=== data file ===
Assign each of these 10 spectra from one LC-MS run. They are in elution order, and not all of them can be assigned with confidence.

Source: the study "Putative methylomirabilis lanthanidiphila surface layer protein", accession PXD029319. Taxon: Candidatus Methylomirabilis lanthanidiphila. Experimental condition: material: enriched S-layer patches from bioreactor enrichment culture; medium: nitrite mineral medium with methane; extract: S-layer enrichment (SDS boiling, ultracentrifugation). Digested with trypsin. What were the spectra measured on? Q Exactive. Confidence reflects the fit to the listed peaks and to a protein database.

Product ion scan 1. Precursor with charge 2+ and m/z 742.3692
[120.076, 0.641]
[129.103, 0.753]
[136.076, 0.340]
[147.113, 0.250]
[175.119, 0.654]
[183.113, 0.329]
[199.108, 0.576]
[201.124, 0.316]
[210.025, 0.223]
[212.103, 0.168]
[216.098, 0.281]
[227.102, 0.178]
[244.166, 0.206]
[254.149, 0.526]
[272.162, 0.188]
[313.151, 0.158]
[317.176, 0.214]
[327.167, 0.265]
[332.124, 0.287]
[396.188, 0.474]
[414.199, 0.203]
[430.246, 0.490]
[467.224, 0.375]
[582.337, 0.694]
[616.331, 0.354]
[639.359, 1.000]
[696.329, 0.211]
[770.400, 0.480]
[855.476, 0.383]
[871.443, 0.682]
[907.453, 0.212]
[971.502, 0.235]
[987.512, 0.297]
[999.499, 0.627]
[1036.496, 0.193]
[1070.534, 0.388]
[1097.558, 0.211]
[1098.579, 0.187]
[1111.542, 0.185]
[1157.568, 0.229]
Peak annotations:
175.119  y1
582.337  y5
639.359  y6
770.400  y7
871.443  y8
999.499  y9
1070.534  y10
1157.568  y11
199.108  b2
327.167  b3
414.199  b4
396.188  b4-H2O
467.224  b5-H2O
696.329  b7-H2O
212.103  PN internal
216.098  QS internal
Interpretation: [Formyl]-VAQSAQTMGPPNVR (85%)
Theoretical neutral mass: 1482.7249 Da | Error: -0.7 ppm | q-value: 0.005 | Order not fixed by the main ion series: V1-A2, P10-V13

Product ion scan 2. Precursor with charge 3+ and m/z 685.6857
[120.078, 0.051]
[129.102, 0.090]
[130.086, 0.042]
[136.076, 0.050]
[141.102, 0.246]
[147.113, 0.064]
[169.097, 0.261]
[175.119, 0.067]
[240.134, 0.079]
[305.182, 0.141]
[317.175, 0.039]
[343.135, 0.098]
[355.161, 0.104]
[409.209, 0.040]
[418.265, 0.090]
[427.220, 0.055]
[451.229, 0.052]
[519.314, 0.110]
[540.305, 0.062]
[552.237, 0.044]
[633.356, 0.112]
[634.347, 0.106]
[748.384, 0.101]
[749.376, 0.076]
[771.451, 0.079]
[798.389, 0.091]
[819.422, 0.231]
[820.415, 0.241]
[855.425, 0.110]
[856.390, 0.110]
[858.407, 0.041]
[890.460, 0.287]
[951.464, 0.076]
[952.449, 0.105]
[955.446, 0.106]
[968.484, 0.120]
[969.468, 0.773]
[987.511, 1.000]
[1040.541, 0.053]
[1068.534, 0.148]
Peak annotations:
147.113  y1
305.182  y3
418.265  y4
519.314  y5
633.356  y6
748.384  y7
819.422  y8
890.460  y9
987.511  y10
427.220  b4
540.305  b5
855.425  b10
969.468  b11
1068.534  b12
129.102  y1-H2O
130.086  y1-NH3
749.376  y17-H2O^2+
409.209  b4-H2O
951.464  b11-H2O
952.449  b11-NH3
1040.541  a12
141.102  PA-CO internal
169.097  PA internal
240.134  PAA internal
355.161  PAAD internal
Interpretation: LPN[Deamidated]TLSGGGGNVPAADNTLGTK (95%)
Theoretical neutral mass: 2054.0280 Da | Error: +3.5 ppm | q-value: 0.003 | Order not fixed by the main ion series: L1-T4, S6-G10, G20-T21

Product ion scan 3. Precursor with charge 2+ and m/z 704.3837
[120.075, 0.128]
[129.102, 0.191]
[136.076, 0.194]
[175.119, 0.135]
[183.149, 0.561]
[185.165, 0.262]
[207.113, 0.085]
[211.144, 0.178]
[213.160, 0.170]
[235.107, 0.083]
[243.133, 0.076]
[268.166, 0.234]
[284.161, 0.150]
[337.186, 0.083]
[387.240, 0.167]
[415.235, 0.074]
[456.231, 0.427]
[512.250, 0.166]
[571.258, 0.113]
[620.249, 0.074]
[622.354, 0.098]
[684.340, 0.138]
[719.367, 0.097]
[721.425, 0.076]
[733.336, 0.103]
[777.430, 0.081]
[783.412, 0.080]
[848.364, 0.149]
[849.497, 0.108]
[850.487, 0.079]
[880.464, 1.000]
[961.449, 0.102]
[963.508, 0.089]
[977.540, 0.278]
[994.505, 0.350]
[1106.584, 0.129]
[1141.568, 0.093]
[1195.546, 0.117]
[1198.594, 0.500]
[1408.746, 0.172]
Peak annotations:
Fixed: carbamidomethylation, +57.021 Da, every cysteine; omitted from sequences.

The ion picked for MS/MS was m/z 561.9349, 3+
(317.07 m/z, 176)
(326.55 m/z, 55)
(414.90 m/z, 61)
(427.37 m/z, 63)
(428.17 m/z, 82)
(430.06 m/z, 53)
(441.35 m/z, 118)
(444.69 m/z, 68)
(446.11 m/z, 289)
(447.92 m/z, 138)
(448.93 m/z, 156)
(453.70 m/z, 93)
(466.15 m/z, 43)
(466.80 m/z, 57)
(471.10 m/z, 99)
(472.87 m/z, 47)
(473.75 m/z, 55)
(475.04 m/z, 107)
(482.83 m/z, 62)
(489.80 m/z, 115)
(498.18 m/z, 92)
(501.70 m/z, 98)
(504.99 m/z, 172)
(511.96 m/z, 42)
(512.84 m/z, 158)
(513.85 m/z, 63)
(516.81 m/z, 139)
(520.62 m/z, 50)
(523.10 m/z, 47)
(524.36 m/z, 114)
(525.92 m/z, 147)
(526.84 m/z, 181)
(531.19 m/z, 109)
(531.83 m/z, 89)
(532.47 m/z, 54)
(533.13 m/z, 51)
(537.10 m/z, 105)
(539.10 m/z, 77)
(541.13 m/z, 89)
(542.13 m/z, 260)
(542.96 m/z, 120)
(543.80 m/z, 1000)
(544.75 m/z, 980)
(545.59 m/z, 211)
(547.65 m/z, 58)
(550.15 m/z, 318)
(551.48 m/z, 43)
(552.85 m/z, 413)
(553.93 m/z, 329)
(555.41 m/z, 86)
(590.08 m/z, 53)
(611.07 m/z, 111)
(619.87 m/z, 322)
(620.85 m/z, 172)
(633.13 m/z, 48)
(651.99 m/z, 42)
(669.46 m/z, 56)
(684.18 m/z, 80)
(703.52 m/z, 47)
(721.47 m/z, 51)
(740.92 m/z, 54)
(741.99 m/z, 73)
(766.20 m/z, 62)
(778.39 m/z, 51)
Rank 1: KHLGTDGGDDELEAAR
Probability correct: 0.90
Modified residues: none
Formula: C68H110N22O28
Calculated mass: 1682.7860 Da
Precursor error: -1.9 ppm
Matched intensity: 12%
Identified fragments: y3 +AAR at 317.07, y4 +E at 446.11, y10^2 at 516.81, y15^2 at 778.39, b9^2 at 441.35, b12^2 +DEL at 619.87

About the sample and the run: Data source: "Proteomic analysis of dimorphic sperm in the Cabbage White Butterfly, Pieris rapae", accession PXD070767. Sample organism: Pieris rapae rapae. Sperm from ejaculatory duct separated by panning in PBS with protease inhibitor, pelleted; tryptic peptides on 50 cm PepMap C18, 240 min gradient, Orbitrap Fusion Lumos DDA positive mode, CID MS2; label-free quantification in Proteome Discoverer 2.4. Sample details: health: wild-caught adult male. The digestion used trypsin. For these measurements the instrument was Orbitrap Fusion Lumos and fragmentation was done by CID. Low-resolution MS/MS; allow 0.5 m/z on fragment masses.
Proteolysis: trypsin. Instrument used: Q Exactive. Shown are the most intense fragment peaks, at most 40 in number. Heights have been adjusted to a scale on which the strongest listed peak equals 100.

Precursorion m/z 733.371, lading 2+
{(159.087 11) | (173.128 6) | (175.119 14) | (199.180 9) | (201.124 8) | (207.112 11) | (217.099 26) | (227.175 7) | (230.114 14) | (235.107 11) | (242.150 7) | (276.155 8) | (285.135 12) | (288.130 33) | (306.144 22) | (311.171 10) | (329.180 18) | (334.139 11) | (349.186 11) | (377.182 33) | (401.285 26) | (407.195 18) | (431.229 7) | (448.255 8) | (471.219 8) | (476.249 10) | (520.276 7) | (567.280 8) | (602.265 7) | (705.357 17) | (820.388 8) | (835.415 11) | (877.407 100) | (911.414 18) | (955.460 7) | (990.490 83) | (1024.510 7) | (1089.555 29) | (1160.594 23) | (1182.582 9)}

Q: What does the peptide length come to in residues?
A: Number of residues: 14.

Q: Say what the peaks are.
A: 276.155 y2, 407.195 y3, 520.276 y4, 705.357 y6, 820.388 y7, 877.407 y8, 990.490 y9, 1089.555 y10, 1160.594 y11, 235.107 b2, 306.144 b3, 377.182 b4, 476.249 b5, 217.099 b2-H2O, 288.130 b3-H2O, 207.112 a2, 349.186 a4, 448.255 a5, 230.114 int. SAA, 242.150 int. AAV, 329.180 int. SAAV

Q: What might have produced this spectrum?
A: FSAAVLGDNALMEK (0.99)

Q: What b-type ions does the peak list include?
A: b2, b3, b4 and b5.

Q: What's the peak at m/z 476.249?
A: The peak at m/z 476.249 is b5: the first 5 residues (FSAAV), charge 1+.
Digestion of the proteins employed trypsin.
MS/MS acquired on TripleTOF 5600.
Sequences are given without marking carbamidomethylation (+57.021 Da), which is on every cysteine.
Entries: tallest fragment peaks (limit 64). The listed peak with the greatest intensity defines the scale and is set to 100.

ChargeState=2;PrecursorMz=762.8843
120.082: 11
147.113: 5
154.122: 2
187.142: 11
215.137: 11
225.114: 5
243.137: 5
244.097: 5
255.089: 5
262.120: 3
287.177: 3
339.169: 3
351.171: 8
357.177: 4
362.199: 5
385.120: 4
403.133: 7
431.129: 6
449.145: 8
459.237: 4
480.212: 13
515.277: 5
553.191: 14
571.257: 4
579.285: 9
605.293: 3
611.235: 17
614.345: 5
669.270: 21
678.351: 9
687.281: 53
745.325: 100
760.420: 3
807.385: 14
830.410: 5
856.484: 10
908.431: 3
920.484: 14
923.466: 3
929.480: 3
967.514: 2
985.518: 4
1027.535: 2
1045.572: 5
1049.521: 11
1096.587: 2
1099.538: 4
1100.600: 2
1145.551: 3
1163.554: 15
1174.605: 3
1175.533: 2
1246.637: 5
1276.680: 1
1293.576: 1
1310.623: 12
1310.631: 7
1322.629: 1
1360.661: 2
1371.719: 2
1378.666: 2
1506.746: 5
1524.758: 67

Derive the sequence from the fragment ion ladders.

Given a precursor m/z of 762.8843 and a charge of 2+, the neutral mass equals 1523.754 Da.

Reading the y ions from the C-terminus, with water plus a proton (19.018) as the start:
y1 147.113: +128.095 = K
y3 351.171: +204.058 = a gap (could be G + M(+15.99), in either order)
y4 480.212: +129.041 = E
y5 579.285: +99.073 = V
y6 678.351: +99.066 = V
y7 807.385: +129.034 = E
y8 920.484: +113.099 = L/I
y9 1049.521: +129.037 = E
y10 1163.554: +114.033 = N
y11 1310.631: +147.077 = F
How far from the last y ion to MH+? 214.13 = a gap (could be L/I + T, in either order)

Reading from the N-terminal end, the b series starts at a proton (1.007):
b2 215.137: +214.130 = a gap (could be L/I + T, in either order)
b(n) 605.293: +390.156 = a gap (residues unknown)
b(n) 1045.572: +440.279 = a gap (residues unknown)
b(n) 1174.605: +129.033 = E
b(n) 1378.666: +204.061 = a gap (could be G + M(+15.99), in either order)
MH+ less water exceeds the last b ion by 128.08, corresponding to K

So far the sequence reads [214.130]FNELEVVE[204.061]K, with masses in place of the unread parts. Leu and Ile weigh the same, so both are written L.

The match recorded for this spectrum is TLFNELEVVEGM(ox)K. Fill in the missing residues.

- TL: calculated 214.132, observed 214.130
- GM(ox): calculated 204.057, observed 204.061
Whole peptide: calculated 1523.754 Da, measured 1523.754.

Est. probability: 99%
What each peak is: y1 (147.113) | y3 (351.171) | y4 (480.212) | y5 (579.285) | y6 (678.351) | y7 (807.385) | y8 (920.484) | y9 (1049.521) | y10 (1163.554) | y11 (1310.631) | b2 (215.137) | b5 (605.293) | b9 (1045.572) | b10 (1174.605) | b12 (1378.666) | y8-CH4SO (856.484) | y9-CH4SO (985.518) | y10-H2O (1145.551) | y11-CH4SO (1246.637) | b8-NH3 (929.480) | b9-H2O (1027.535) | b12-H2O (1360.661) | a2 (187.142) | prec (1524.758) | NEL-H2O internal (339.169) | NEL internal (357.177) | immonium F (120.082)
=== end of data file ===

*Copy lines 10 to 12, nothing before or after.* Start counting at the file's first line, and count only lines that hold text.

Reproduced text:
[199.108, 0.576]
[201.124, 0.316]
[210.025, 0.223]